Review: 2019 Toyota 86 TRD is the enthusiast’s enthusiast car

Toyota 86
With the TRD model, Toyota concentrated on under-skin upgradesAaron Turpen/New Atlas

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When it comes to sports cars, there are few that engender the kind of enthusiasm or sense of purpose than the Toyota 86 and its Subaru twin, the BRZ. Few cars of this caliber have found the sweet spot of capability, affordability, and style. In the Toyota 86 TRD Special Edition, though, notches get taken up.

When we reviewed the Subaru BRZ tS last year, which contains most of the upgrades found in the 86 TRD, we found a lot to love. With this model, though, Toyota concentrated on under-skin upgrades and left off the fancy carbon fiber spoiler. The look is simpler and more genuine as an enthusiast’s car.

Changes to the 86 in the TRD model start with the chassis. Upgraded SACHS dampers improve the wheels-to-the-ground feel while 18-inch wheels add bling. Brembo brakes add more aggressive slow-down for dynamics control and high-performance tires finish the job for crisper rubber-to-pavement grab. Stiffening throughout the chassis gives the car added dynamism.

The little 86 TRD isn’t perfect, its low price comes at the cost of refinement and amenities
The little 86 TRD isn’t perfect, its low price comes at the cost of refinement and amenities Aaron Turpen/New Atlas


For aesthetics, the 86 TRD has more aggressive bumpers, a new rear spoiler, and an upgraded exhaust for a better note. Inside, it gets a little extra pizzazz with red and black contrast stitching, red seat belts, and TRD monikers.

Our week in the Special Edition was made even better by the well-tuned six-speed manual transmission in the car. An automatic is available, but three-pedal goodness is tough to beat in a car like this one. With a hand brake, precise steering, and a rear-wheel-driven nature, this car loves to fly around curves and go sideways on demand. The factory 205 horsepower (156 kW) of the car doesn’t seem like much on paper, but the light weight and tiny size means that every ounce of its naturally-produced HP results in action.

All of these things come together as reasons for a driving enthusiast to love the 86 in its TRD package. The already strong handling characteristics of the little car are enhanced by the sport-tuned additions made with the Special Edition package. Throwing it into gear, the little car will fly, glide, and move as the driver commands. More so than many sports cars, it has the kind of driver focus and enthusiasm that doesn’t just engage the driver willingly, but demands that engagement as part of the package.

The little 86 TRD isn’t perfect, of course. Its low price comes at the cost of refinement and amenities. Safety equipment, infotainment, and driver’s aids are at a minimum in this car. So are ride comforts and cushioning. It’s a streamlined, to-the-point car that focuses on only one goal: the drive. Extras are not available.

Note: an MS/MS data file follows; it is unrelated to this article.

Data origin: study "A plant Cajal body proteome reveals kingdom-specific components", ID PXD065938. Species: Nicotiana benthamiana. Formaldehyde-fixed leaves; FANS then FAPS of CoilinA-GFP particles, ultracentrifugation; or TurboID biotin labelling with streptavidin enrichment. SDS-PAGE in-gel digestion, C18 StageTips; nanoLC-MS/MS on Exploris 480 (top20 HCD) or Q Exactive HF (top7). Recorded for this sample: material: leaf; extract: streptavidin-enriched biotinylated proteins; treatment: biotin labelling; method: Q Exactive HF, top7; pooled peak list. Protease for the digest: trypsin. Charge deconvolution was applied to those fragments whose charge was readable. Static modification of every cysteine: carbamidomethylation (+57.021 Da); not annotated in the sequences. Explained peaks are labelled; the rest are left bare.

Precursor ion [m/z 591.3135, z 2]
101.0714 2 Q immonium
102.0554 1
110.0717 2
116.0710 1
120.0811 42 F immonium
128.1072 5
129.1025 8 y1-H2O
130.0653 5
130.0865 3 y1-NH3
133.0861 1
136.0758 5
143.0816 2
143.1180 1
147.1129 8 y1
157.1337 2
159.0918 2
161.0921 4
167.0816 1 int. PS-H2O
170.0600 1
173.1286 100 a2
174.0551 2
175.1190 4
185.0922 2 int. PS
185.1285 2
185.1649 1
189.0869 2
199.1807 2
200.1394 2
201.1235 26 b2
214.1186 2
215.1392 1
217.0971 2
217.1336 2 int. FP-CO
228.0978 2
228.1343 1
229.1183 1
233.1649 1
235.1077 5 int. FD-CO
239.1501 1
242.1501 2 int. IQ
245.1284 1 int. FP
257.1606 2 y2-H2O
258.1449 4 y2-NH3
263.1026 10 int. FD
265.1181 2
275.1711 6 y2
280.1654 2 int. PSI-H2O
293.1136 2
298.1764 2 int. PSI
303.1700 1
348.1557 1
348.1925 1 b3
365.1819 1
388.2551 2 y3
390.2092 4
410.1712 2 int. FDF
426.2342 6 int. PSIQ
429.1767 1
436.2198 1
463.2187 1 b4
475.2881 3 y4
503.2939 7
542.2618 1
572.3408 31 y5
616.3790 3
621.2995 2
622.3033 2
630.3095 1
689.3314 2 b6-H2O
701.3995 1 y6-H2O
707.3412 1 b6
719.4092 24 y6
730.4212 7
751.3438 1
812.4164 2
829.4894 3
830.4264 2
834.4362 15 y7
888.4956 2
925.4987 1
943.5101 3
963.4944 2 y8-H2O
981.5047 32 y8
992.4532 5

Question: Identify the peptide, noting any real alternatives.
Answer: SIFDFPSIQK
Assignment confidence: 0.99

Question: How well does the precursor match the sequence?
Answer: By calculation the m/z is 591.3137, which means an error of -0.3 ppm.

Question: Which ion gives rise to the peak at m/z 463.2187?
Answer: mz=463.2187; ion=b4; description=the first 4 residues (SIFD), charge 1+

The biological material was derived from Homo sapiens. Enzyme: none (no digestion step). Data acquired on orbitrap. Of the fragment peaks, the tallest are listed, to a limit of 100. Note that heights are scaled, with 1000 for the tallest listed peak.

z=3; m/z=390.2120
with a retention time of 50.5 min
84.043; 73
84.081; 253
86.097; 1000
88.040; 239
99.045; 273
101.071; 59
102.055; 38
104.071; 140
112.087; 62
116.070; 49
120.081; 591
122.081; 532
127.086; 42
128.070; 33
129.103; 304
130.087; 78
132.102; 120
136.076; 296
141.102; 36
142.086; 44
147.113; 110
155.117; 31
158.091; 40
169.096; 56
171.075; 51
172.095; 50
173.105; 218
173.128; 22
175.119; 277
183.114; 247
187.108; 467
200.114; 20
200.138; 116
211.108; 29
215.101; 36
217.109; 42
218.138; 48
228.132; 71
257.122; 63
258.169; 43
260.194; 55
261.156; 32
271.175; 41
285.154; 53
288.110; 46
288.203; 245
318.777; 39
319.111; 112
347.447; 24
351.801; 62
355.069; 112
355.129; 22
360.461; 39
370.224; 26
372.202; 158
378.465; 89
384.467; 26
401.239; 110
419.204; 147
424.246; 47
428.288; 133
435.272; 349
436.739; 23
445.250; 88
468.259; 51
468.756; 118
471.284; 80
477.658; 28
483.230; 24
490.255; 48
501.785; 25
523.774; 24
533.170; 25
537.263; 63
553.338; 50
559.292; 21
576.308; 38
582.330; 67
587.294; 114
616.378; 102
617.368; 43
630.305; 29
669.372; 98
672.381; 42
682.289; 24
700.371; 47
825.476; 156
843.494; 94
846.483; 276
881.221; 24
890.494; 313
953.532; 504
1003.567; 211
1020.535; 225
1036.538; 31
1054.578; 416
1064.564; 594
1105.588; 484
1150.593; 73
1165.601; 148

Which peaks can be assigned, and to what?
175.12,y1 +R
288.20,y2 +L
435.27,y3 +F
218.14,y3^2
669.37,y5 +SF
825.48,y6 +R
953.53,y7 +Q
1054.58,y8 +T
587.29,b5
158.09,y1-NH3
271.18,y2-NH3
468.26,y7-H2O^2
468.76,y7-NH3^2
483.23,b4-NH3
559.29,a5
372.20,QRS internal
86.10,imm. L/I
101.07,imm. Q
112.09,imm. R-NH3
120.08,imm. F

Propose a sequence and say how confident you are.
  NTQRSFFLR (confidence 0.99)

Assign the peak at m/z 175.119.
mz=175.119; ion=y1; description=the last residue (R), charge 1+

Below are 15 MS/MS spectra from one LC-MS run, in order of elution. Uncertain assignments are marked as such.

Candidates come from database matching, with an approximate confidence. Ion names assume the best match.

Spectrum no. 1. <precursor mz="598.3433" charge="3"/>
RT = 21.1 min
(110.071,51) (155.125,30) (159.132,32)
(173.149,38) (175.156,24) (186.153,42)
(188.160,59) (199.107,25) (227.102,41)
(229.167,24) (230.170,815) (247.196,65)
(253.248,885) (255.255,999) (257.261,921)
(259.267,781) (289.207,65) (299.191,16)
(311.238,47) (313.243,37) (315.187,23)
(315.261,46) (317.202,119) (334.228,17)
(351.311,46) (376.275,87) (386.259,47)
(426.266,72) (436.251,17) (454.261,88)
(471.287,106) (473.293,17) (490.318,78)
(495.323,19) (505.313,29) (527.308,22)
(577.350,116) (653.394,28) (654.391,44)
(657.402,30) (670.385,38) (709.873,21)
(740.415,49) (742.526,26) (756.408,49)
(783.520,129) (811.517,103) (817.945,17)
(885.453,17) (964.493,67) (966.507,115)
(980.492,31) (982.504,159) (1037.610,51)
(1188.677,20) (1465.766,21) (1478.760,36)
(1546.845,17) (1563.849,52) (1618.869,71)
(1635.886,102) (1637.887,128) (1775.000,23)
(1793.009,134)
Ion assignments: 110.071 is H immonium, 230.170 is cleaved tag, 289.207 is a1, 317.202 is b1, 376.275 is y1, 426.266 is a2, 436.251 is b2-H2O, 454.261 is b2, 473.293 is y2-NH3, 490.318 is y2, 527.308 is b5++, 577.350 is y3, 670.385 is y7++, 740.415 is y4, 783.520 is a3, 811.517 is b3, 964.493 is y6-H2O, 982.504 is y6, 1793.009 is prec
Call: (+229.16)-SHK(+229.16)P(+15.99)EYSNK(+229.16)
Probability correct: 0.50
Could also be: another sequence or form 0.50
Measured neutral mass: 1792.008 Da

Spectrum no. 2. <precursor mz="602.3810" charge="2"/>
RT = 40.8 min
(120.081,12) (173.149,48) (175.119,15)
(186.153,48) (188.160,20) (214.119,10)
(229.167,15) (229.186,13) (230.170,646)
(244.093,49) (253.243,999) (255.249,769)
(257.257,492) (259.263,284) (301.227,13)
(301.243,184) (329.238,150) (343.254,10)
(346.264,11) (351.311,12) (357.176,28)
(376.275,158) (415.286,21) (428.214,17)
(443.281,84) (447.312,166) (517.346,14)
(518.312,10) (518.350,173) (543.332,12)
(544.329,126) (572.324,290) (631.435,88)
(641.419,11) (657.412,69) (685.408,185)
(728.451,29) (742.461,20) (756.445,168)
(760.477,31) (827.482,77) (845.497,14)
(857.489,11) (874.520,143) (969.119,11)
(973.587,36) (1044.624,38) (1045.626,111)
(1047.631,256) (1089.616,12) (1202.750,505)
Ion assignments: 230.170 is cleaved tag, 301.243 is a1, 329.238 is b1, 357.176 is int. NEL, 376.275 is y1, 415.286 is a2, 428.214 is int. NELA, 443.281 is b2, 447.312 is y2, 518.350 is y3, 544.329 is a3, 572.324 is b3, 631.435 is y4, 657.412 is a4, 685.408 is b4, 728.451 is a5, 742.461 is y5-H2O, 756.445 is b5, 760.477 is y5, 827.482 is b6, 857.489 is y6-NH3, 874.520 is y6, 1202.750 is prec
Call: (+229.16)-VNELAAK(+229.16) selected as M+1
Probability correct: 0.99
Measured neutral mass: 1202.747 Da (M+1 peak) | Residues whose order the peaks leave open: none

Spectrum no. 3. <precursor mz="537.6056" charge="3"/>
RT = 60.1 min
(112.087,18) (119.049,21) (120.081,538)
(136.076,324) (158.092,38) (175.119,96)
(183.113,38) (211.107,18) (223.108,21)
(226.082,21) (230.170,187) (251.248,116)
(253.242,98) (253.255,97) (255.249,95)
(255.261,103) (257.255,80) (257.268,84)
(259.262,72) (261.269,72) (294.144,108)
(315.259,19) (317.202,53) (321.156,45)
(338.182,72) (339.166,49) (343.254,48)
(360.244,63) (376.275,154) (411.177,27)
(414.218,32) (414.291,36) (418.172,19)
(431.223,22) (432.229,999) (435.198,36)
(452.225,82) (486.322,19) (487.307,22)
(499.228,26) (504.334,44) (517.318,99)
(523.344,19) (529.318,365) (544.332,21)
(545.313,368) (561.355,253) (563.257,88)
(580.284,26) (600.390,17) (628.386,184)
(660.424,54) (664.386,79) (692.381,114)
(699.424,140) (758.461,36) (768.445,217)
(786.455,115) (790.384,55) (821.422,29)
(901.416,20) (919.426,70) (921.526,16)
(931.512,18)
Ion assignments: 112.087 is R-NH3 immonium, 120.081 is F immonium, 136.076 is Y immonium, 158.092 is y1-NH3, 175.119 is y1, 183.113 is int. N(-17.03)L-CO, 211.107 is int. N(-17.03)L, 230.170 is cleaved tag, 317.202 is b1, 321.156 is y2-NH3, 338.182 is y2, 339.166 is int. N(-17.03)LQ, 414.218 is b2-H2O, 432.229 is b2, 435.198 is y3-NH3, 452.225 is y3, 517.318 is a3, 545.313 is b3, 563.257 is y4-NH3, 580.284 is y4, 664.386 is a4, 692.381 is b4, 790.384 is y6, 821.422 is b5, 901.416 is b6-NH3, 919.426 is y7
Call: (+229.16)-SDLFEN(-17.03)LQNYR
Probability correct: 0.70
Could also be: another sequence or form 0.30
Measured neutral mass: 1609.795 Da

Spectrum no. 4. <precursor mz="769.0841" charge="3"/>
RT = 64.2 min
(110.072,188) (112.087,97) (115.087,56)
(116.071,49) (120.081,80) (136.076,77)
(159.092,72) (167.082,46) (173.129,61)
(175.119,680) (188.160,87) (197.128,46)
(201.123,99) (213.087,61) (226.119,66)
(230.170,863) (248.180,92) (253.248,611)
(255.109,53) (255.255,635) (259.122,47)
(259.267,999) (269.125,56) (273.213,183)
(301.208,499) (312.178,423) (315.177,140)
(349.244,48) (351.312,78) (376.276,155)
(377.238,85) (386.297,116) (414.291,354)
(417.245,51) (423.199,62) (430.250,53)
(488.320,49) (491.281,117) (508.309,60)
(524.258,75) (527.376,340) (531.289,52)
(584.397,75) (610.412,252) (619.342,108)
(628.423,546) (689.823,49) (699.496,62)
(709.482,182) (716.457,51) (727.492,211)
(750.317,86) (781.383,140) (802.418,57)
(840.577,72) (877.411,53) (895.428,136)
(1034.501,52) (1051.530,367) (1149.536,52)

The factory 205 horsepower (156 kW) of the car doesn’t seem like much (on paper)
The factory 205 horsepower (156 kW) of the car doesn’t seem like much (on paper) Aaron Turpen/New Atlas


As such, this car is definitely not for everyone. There are other coupes with more muscle, more luxury, or more technology. There are others that have convertible roofs or better fuel economy. We’ve driven many of those alternatives. Yet as a true enthusiast’s car aimed entirely at driving and driving alone, there aren’t many matches in its price range – the 86 starts at US$26,600 with the TRD package beginning at $32,470.

Therein lies the point of the Toyota 86. This is not a “livable daily” sports car or a track monster that happens to be street legal. It’s somewhere in between the two, being mostly livable as a daily drive, but not quite so comfortable that it loses its weekend track appeal. That’s a sweet spot for many and we can understand that.

Product Page: 2019 Toyota 86

Aaron is an automotive journalist living in Wyoming, USA. His background includes commercial transportation, computer science, and a lot of adventures that begin with the phrase “the law is a pretty good suggestion, I guess.” His automotive focus is on consumer interest and both electronic and engineering technology. Outside of New Atlas, Aaron is a prolific writer, father of two, and would-be chicken farmer.0 COMMENTS Sign in to post a comment.There are no comments. Be the first!LATEST STORIES